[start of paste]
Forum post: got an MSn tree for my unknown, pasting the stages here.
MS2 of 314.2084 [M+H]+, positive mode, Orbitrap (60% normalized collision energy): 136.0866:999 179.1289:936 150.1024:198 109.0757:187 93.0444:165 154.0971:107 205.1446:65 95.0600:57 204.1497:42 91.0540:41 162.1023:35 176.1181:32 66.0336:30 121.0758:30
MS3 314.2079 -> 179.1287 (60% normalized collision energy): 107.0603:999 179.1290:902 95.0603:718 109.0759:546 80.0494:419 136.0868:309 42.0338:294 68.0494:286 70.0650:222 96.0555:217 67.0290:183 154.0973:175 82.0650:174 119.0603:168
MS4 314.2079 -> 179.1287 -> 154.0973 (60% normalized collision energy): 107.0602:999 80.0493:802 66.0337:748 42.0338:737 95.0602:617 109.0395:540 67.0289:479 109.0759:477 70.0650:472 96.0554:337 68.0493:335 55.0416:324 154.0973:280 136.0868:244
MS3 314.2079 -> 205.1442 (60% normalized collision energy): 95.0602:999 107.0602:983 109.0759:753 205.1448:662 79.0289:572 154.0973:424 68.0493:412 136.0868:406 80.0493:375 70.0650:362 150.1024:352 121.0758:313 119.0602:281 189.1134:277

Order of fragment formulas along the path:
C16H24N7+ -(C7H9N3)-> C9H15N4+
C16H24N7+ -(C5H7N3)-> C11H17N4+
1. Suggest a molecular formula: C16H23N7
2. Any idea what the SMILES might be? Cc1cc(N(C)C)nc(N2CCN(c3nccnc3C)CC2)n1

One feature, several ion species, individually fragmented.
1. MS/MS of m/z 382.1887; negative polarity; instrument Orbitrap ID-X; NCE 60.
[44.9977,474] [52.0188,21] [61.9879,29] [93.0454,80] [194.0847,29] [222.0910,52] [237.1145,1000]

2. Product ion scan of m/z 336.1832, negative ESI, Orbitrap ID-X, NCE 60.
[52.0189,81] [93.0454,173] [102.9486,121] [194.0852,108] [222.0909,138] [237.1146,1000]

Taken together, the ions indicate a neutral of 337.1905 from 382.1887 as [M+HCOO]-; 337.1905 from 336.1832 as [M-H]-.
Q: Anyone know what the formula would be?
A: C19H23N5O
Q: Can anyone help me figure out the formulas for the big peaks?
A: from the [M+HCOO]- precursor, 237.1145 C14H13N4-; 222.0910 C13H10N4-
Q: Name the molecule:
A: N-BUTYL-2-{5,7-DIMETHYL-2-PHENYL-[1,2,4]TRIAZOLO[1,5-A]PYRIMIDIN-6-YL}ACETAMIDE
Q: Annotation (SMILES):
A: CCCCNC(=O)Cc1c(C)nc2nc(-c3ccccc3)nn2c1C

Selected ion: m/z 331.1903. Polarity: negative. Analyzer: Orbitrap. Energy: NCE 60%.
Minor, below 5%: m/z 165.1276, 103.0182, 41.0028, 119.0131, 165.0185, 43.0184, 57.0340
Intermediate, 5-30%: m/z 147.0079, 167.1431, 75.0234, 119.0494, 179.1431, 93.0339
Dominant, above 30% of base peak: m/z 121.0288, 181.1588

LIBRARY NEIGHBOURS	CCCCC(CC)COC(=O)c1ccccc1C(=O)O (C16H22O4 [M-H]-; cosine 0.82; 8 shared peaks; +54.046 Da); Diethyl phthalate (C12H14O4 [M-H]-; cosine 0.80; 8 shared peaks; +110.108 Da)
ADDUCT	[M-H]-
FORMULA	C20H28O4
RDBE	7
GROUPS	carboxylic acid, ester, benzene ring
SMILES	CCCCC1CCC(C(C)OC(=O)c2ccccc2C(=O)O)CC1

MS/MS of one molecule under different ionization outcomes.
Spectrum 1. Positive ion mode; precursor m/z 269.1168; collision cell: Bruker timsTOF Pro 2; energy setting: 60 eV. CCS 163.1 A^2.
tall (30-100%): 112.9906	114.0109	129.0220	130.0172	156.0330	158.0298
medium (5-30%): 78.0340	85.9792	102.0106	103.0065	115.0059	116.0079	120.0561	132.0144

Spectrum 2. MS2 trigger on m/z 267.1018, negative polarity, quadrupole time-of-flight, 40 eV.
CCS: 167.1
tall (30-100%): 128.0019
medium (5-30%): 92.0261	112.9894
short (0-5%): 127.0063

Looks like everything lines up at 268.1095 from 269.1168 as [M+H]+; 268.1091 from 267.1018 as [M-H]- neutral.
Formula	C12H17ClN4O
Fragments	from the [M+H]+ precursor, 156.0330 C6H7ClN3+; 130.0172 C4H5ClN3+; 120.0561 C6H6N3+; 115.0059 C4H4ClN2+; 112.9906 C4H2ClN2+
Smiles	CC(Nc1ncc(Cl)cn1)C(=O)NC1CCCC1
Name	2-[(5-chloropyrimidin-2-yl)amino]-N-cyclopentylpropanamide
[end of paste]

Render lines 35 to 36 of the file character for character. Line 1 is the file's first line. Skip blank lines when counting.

MS/MS of one molecule under different ionization outcomes.
Spectrum 1. Positive ion mode; precursor m/z 269.1168; collision cell: Bruker timsTOF Pro 2; energy setting: 60 eV. CCS 163.1 A^2.